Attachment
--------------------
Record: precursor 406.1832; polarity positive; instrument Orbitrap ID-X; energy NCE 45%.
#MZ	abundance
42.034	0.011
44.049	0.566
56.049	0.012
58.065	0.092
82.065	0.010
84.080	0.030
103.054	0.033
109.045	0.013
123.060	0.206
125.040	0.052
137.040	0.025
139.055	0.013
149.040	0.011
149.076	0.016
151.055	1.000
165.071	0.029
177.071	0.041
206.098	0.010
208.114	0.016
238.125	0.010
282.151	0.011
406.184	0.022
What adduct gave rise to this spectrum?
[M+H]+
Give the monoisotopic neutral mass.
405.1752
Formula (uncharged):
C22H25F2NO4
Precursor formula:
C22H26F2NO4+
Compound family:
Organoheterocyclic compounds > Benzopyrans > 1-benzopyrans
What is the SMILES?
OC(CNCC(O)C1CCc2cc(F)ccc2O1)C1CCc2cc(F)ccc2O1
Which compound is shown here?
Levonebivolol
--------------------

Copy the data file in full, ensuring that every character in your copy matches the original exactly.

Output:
Record: precursor 406.1832; polarity positive; instrument Orbitrap ID-X; energy NCE 45%.
#MZ	abundance
42.034	0.011
44.049	0.566
56.049	0.012
58.065	0.092
82.065	0.010
84.080	0.030
103.054	0.033
109.045	0.013
123.060	0.206
125.040	0.052
137.040	0.025
139.055	0.013
149.040	0.011
149.076	0.016
151.055	1.000
165.071	0.029
177.071	0.041
206.098	0.010
208.114	0.016
238.125	0.010
282.151	0.011
406.184	0.022
What adduct gave rise to this spectrum?
[M+H]+
Give the monoisotopic neutral mass.
405.1752
Formula (uncharged):
C22H25F2NO4
Precursor formula:
C22H26F2NO4+
Compound family:
Organoheterocyclic compounds > Benzopyrans > 1-benzopyrans
What is the SMILES?
OC(CNCC(O)C1CCc2cc(F)ccc2O1)C1CCc2cc(F)ccc2O1
Which compound is shown here?
Levonebivolol